I’m regularly surprised by the extent of the connections we make. I was talking to someone at a gig my son was playing recently. They knew the band, knew who was who, what they played and other insights, all on the basis of Facebook and Twitter posts. It has become ubiquitous to use social media to push a message and social media tends to ebb and flow around the topics of the day. On some occasions the media itself becomes the topic, and on others it is a channel which helps to scale up a story or newsworthy incident.
I was thinking about social media as part of a recent #chat2lrn topic on Twitter. The topic was about civility in the world and the workplace. The chat ebbed to and fro as the best chats do as the group discussed what they perceived civility to be and I was reminded of the idea of Betaris Box. It’s nothing more than a simple circular diagram that shows how attitude and behaviour are linked.
Reading through some Twitter conversations recently, I think we forget how we can get sucked into this unconscious bias to take on certain attitudes. I think we forget sometimes is that this ebb and flow is being created and reflected by us as individuals. Take the recent news about James Foley for example. The infamous video is in the public domain and readily available if you want to search for it. There has been a concerted effort to stop the video being shared and I’ve not seen it linked by anyone in my timeline although I know it has been shared copiously on a number of platforms by people I know. The question is, what would be my reaction if someone I knew had sent me the link?
Using the Betari model, my attitude would be reflected in my behaviour; if I thought it was worthy of sharing, I’d re-send it on, etc. More of interest to me, in this instance, would be to query what the motivation would be behind the share from the other person. With something as horrific as the Foley incident, I’d query with the sharer directly – why would they think I’d be interested in it, what value were they attempting to create sharing such an infamous piece of content? With something like this it’s easy to query and question with a sharer but do we ever query why someone shares other content?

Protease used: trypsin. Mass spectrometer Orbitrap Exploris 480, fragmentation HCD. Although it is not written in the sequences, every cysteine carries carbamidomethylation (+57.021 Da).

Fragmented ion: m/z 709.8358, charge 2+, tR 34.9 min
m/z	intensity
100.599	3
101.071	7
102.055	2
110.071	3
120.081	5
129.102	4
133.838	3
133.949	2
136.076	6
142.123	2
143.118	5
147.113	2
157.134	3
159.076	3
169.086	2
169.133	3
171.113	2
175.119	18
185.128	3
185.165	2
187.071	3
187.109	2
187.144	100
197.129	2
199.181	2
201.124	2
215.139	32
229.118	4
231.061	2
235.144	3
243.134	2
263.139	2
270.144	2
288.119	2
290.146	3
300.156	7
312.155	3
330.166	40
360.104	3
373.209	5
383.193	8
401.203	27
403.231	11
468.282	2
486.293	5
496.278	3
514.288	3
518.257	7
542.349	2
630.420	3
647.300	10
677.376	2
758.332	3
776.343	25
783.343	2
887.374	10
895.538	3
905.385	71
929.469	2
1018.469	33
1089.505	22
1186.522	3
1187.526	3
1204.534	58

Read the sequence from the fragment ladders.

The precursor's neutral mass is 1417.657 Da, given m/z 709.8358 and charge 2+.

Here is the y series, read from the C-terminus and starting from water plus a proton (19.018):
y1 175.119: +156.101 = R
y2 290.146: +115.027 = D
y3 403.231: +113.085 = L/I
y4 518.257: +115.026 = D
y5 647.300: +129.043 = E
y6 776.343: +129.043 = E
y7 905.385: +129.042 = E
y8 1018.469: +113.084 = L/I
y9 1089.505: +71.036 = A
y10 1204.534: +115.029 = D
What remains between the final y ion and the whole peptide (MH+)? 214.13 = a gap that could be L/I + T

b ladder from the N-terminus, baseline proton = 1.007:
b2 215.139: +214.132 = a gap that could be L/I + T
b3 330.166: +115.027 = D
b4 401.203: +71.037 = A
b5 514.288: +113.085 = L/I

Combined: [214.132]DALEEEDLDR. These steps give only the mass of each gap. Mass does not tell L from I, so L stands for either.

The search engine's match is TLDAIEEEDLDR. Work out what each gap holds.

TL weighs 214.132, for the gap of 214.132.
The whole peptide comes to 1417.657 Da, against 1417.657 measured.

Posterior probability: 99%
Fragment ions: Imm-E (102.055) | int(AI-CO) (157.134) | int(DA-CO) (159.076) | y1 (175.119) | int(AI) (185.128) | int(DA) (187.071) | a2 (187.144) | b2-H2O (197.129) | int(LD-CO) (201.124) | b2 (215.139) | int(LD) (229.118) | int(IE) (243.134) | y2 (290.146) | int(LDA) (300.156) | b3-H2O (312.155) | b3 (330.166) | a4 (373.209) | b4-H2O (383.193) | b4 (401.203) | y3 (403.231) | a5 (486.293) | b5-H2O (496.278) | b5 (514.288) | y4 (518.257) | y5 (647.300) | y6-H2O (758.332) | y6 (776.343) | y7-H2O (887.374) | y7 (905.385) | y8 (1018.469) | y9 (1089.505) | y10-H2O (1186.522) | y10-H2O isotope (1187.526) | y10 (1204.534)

I review what I think is of interest to me on a daily basis and tweet about it regularly. I aggregate, sift and filter content which I find value in daily and send the content back out to the gracious network of people who follow and connect with me via Twitter, Linkedin and Yammer. Yet rarely do people ask me why I share particular content. Similarly, I assume a certain motivation behind the shares of others.
Is trust an inherent part of sharing content? Do we place additional value on content based on the history of sharing previously? If so, is there an expectation and pressure to continually find ‘new’ and ‘exciting’ content?
I will be exploring these ideas on 10/11 September at Learning Live in London. If you’re coming to the event, the session I’m facilitating on the 50 Big Ideas will spend some time looking at the value we place on learning content. I’ll be trying to help you with, if not a big idea, at least a few small ones that you can take back to the workplace and maybe, in 8 weeks or so, help change your practice.
What do you think? Do the attitudes of others affect your curation and sharing activity? Please let me know via the comments.